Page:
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Greenspan versus Marx

A lot of people on the free market right have a simplistic two-word explanation for why the world economy is currently close to the edge of a frighteningly steep cliff: Alan Greenspan.

Throw those Marxist and Keynesian textbooks out the window, people. We are where we are because the former chairman of the Federal Reserve responded to the dot com crash with a cheap money policy that fed the real estate bubble that triggered the credit crunch.

One of his predecessors in that office remarked that the job of a central banker is to take away the punch bowl before the party gets going. The charge is that Greenspan topped it up with a healthy slug of Havana Club Añejo 7 Años. Or more likely, nasty capitalist Bacardi, I guess.

It is gratifying to see the bastards blaming one of their own. Greenspan’s credentials on the other side of the spectrum to mine were once regarded impressive indeed. As a young man, he was a close friend of no lesser a rightwing pin-up gal than Ayn Rand.

Greenspan pops up in the Financial Times this morning, with a thinkpiece defence of capitalism that centres on an argument lefties have heard many times before.

Compare post-1945 East Germany with post-1945 West Germany, and see which did better. Look at how China has been doing since it turned to the market. Whatever you think about capitalism, it has delivered a tenfold increase in real GDP per capita over the last two centuries.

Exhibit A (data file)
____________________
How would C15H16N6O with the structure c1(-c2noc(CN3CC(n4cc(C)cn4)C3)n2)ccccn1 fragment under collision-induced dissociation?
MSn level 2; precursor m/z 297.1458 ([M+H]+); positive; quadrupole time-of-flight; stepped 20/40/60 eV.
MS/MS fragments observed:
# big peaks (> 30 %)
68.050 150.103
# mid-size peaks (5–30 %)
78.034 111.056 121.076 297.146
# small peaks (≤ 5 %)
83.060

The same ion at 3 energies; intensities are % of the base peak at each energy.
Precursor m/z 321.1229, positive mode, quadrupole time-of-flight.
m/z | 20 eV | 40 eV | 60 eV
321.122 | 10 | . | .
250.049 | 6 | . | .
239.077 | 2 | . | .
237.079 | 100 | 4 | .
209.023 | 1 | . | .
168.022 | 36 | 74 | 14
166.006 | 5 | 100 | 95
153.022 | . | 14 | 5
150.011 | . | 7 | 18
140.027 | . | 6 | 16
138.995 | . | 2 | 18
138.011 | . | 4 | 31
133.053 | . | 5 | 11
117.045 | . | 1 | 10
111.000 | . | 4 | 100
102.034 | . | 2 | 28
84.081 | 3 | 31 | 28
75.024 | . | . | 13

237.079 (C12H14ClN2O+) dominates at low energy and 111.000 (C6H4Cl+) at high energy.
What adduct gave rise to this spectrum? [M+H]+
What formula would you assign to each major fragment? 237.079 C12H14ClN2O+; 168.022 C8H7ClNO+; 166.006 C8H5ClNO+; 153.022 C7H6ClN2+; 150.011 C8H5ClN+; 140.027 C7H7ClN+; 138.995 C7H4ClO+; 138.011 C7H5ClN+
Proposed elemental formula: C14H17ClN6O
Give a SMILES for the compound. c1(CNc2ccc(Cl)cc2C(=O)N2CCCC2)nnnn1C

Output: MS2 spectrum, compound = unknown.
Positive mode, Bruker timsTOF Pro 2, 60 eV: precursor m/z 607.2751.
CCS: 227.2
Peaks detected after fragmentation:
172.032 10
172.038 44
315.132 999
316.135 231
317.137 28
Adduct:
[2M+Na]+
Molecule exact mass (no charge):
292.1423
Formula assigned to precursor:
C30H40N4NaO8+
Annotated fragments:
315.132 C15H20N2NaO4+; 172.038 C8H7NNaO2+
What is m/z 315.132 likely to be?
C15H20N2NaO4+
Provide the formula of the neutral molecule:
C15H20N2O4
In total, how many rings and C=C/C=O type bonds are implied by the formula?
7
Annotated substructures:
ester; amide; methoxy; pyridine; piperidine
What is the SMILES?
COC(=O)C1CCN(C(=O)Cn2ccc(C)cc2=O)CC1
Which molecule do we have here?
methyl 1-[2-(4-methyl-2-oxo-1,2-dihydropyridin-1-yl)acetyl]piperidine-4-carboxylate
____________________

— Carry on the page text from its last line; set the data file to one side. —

Marx would have absolutely agreed. None of his writings – or at least, none that I have read – anywhere disputes the impressive dynamism that capitalism displayed in his time. What is at issue in volumes two and three of Capital is whether that dynamism can be sustained indefinitely as capitalism ages.

Nor did every Marxist defend the Deutsche Demokratische Republik when it was up and running, of course. A substantial minority of us were well aware of its failings, both economic and political.

So what is the difference between the left and the right on these issues? In short, the right regards capitalism as humanity’s final form of economic organisation.

Occasional downturns are simply a comparatively minor price to pay for a secular upwards trend towards ever greater prosperity for ever greater numbers of people. Even now, for the likes of Greenspan, nothing is wrong with capitalism that more capitalism cannot fix.

The left will instead point to the increasing frequency of recessions since the 1970s, declining rates of growth and even declining rates of profit, permanent mass unemployment, rising inequality and the exploitation of labour power as reasons to demur.

For us, the only real surprise is that these tendencies have been in abeyance for the last three decades. Actually existing capitalism is a long way away from the Platonic form that the erstwhile Fed boss seemingly regards as the norm.

The best polemicists from both camps have been arguing this one out for several generations. The years ahead may well show which side was right all along.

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